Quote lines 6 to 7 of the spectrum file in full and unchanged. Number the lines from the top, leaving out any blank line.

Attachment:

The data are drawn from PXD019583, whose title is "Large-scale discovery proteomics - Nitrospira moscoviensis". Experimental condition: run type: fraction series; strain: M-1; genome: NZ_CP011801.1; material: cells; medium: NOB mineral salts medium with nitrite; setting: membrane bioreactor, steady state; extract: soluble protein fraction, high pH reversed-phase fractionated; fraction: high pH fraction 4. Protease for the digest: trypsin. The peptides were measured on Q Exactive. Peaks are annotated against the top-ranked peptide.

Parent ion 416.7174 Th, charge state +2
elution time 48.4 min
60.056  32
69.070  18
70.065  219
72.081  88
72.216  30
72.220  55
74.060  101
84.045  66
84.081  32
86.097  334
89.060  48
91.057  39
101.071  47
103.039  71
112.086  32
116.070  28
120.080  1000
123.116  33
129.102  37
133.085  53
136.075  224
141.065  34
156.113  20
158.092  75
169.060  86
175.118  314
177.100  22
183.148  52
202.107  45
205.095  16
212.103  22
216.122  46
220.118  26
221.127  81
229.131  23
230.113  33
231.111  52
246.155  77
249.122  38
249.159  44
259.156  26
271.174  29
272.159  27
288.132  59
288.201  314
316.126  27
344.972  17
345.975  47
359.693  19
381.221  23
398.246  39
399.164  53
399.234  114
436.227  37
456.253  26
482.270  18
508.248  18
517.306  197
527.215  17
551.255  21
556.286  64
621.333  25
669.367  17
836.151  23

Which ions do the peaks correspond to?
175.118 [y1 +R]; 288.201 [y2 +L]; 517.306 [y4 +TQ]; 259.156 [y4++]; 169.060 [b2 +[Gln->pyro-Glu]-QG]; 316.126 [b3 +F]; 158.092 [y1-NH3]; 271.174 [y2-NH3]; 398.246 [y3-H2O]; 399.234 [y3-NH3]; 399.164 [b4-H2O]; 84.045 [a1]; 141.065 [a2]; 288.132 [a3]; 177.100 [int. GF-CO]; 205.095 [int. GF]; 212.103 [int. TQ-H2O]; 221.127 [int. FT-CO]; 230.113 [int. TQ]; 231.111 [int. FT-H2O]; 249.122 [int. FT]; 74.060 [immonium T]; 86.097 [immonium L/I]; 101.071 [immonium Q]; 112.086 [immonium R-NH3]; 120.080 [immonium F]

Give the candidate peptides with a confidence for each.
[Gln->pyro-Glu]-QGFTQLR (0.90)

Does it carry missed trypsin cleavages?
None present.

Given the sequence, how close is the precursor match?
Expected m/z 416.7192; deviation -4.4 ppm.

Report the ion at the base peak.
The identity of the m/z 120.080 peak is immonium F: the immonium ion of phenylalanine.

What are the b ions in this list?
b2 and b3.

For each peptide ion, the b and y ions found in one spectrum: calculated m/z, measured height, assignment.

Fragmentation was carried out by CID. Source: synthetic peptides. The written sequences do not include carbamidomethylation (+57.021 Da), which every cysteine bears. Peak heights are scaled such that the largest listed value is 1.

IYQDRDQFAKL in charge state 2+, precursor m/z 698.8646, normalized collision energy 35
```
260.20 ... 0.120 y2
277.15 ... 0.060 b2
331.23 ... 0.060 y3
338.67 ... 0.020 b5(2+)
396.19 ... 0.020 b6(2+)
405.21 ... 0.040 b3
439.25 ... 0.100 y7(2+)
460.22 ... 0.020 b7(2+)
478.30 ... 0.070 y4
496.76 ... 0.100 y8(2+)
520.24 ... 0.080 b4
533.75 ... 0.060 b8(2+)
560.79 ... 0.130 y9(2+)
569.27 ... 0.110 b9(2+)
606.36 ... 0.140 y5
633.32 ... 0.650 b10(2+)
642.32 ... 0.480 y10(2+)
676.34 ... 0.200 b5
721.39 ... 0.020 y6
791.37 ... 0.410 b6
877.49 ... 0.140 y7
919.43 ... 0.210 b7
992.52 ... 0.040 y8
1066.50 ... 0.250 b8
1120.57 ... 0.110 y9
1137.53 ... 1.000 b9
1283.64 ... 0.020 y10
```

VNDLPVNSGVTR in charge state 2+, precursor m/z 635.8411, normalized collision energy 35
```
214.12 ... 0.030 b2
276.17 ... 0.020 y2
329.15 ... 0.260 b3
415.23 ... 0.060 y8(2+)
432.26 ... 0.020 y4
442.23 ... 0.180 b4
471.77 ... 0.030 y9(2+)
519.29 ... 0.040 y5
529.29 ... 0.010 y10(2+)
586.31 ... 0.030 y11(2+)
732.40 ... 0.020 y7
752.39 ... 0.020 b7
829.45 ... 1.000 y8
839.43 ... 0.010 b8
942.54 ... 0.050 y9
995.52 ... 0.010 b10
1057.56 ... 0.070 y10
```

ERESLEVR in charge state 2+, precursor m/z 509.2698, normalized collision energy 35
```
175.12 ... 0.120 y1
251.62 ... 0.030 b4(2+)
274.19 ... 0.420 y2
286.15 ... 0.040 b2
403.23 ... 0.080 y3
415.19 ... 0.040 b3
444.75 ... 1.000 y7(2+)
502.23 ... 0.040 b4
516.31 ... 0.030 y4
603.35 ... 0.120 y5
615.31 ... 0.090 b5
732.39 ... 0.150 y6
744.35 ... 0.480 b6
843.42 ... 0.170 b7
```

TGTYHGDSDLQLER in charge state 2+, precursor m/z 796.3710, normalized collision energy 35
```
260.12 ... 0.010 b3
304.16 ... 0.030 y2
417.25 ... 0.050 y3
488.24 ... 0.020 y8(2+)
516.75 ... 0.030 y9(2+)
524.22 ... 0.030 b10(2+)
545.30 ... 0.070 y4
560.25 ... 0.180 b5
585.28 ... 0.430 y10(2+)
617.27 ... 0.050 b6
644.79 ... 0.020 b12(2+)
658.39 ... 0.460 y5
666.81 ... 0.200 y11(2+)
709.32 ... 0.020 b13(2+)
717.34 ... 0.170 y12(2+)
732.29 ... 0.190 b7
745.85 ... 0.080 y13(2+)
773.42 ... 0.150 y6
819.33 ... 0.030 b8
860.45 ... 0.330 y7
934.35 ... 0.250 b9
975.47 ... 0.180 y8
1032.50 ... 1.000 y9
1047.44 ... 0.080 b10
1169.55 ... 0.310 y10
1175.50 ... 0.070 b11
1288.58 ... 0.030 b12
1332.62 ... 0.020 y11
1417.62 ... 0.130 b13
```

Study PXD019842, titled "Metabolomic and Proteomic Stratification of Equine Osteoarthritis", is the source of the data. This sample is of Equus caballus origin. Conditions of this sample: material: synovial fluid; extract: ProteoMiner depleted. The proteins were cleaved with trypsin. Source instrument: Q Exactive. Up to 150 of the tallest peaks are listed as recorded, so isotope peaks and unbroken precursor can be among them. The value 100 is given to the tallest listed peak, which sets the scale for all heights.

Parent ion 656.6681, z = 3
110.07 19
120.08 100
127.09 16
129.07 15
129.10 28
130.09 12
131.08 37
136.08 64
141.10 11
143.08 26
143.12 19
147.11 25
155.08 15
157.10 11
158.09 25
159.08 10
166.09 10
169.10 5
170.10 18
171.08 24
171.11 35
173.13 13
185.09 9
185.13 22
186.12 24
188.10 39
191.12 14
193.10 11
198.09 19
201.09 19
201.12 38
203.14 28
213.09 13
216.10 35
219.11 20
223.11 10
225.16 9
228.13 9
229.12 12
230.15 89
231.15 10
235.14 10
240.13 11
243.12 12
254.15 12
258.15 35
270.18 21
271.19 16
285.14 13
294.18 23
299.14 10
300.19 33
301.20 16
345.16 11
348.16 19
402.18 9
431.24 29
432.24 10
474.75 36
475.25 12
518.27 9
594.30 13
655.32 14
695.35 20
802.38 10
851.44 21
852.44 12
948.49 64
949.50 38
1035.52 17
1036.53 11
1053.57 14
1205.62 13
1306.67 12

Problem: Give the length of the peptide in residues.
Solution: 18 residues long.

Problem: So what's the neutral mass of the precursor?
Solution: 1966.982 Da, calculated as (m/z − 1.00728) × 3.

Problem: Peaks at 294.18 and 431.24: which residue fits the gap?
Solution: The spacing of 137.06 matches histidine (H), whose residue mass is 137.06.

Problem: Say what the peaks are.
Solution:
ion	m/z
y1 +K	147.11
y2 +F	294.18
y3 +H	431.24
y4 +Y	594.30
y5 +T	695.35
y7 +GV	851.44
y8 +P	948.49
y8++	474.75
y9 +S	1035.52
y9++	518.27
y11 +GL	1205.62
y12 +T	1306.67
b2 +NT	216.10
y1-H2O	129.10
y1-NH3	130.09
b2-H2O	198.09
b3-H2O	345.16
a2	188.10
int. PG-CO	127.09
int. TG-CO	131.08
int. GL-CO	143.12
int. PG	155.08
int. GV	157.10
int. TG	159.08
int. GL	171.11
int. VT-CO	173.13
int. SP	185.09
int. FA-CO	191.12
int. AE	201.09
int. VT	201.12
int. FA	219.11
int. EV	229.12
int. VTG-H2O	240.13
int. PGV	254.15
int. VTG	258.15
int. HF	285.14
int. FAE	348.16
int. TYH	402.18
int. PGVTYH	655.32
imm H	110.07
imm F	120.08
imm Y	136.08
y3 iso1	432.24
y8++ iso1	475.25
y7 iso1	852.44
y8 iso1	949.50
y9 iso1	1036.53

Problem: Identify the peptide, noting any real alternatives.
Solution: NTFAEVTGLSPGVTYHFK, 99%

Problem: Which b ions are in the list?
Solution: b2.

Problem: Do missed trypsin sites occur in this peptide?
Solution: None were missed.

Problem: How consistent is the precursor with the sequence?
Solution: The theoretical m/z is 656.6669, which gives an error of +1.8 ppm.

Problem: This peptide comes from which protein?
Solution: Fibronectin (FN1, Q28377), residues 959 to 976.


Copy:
70.065  219
72.081  88